subject to change without notice. The
views and opinions expressed in this
publication are those of Accenture
only and do not necessarily reflect
those of any of the companies
researched or surveyed or any other
third party referenced in the report.
Such opinions should not be construed
as providing professional advice,
recommendations or endorsements, or
relied upon as such. Neither Accenture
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reliance on the information contained
in this publication.
Appendix
43
References
1 Euromonitor 2011
2 UN Population Division, 2010
3 UN Population Division, 2010
4 Maxim Pinkovskiy, Massachusetts
Institute of Technology Xavier Sala-i-
Martin, Columbia University and NBER,
2010
5 Maxim Pinkovskiy, Massachusetts
Institute of Technology Xavier Sala-i-
Martin, Columbia University and NBER,
2010
6 UN Population Division, 2010
7Africa Mobile Fact book, 2008
8 Standard Bank Group – Kenya SME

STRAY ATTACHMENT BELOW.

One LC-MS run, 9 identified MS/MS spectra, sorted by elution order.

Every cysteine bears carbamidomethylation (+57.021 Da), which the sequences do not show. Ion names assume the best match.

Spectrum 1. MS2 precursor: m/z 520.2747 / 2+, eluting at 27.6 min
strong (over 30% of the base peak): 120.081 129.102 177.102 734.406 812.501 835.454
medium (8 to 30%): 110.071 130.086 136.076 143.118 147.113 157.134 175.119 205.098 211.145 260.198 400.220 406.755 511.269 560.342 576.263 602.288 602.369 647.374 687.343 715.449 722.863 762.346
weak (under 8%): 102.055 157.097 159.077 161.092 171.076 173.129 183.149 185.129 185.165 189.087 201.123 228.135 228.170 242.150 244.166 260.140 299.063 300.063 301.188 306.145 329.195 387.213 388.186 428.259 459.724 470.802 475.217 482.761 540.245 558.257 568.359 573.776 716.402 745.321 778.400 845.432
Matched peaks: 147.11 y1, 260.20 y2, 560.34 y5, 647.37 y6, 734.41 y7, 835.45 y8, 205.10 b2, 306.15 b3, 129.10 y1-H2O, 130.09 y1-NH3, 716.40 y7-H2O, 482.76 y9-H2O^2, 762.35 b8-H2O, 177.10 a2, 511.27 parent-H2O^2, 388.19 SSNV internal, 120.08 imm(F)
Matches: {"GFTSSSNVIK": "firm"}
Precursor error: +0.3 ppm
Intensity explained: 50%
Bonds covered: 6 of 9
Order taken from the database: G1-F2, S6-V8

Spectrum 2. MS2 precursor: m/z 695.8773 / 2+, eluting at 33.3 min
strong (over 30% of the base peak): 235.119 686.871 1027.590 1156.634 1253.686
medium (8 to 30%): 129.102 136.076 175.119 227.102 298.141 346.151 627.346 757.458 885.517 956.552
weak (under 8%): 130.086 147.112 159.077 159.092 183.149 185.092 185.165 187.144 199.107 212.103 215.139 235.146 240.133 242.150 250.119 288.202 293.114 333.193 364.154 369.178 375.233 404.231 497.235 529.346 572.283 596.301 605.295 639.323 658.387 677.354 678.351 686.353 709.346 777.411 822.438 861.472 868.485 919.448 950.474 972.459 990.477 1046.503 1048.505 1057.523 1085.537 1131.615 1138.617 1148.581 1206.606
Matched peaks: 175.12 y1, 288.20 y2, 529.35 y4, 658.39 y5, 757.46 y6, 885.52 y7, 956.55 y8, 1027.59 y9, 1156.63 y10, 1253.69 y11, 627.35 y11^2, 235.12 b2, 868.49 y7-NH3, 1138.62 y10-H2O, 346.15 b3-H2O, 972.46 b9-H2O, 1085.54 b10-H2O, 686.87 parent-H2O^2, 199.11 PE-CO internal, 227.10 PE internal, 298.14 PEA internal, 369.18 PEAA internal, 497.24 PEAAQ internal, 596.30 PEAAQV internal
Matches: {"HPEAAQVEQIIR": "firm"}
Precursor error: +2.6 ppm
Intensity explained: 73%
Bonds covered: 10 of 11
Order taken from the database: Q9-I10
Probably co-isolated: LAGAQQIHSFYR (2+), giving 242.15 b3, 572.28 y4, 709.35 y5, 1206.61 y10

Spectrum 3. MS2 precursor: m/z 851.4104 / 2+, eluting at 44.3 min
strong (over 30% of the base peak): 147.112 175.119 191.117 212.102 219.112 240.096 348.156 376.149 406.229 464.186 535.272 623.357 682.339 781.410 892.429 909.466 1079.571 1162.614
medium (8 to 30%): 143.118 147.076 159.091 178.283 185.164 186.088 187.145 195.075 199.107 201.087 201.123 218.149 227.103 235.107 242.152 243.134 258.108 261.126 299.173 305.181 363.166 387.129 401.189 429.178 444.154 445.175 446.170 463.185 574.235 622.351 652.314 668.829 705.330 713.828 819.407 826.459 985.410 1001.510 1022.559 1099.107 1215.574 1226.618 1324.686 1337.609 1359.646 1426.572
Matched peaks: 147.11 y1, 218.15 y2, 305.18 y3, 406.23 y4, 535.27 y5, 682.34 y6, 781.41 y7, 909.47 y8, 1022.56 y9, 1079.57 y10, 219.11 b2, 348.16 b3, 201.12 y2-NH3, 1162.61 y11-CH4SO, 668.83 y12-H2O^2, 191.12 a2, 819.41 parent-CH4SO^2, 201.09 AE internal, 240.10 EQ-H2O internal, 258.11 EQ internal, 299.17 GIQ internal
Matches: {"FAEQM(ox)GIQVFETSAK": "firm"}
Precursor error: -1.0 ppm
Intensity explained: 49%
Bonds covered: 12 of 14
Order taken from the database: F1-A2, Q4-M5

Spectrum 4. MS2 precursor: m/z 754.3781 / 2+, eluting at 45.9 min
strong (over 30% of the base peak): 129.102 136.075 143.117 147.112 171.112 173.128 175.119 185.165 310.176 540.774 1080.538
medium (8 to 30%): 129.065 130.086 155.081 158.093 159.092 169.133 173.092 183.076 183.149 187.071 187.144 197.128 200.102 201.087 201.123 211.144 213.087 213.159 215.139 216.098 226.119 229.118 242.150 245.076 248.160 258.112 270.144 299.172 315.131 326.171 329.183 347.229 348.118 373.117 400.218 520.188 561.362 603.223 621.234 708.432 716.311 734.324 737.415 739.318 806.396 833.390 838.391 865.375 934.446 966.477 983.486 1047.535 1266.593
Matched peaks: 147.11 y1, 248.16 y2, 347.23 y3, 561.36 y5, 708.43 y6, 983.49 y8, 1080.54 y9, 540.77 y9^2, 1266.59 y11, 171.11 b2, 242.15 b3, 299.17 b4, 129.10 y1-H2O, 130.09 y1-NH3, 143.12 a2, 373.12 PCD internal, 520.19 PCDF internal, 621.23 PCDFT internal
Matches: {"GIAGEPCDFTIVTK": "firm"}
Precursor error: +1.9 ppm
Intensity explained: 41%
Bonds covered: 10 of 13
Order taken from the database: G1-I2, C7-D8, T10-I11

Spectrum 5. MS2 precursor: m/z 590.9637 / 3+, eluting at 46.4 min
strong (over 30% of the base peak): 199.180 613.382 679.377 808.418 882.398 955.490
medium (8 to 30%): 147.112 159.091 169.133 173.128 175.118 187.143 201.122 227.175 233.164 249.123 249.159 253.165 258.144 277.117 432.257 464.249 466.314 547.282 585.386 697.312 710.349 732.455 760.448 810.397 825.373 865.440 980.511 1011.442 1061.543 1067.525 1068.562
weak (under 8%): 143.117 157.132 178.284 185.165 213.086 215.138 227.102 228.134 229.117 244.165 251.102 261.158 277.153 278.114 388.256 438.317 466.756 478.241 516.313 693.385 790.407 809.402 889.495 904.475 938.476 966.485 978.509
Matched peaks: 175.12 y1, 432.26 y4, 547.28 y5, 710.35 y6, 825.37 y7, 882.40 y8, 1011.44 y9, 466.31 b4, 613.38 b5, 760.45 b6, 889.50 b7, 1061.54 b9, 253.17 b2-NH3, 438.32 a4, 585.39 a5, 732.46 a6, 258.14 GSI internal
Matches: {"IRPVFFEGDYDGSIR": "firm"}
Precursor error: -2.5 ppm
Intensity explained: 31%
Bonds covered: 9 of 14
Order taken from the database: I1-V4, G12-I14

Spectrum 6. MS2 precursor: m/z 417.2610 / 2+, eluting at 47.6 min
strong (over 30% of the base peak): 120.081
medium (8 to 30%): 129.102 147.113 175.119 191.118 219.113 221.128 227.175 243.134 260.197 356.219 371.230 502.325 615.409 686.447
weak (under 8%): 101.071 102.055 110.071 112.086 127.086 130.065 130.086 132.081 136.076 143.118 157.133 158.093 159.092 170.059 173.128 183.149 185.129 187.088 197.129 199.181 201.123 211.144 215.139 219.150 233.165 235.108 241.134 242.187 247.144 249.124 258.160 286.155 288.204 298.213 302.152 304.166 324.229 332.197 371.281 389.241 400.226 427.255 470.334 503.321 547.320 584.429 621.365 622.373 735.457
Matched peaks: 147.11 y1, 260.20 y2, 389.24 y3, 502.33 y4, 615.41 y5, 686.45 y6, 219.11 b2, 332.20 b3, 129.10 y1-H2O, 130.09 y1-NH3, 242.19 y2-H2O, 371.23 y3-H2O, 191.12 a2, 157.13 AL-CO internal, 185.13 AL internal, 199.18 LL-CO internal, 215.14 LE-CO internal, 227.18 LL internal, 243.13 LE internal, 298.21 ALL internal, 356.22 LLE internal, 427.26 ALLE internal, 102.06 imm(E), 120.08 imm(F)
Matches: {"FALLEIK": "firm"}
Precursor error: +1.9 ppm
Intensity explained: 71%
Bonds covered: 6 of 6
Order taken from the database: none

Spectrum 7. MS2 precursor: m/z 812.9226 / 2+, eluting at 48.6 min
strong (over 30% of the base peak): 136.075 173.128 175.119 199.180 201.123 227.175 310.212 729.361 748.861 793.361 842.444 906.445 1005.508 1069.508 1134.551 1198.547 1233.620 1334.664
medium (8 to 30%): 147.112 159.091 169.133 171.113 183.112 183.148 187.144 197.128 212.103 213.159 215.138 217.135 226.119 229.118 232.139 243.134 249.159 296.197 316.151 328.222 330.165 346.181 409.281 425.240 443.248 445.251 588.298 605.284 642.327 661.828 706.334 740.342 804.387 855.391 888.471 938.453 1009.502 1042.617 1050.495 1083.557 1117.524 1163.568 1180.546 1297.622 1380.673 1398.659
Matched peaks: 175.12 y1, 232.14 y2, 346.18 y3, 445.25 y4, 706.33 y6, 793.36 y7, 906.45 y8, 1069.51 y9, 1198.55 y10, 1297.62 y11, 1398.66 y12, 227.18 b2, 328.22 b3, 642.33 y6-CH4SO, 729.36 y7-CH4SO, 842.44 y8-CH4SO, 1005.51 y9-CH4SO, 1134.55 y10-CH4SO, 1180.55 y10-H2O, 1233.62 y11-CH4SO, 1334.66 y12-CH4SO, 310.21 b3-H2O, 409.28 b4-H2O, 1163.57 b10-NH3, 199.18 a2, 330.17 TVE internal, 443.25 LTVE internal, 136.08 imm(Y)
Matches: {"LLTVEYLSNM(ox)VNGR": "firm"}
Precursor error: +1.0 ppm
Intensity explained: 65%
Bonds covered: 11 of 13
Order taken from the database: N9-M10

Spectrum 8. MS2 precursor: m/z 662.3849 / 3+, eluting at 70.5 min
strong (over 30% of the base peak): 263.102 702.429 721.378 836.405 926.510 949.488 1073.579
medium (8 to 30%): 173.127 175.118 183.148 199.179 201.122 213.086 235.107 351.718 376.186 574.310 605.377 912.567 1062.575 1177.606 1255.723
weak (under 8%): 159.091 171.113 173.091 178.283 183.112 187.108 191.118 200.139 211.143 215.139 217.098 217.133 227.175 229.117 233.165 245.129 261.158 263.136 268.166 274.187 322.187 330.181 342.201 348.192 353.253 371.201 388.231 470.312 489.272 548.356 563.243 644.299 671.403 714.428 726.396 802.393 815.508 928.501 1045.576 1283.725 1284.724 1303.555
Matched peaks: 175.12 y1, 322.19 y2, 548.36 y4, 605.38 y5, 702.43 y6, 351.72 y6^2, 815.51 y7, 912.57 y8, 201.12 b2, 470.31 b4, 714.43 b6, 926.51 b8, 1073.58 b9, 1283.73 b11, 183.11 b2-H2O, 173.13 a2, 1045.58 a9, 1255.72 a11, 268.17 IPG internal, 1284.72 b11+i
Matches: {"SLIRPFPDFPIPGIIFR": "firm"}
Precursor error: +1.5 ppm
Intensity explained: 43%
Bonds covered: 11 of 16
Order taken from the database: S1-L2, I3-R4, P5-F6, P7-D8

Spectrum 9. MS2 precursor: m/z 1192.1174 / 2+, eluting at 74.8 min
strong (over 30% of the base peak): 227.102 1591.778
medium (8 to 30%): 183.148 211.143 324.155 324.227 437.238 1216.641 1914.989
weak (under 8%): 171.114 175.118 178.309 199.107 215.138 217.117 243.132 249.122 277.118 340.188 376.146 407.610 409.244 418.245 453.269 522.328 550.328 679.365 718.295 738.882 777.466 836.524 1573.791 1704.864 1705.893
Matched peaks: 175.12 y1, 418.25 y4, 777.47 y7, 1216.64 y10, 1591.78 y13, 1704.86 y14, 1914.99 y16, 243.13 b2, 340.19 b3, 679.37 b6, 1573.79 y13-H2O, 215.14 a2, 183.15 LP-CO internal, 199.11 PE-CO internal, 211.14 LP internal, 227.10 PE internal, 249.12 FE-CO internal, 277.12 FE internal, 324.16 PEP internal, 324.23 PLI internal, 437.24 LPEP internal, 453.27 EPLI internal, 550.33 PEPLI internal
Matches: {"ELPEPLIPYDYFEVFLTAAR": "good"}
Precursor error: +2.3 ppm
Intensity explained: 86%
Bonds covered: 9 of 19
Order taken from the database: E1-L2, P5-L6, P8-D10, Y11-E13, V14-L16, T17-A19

Pilot. http://www.hks.harvard.edu/var/
ezp_site/storage/fckeditor/file/pdfs/
centers-programs/centers/cid/el/gem-
2010/presentations/Standard_Bank_
Group_SME_Pilot.pdf
9 No whitewash: Unilever's drive to
dominate Africa, Jasson Nissa, April
2003
10 African group brews new
customers - http://www.ft.com/
cms/s/0/c55f7318-f957-11de-80dc-
00144feab49a.html#axzz1En8JK3ob
11 Noodles War: Indomie and the
competitions, stocknewsline, December
2009
12 Distribution is the name of the
game, Mats Thoren, Ericson Business
Review, February 2007
13 EABL Annual Report, 2010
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For further information, please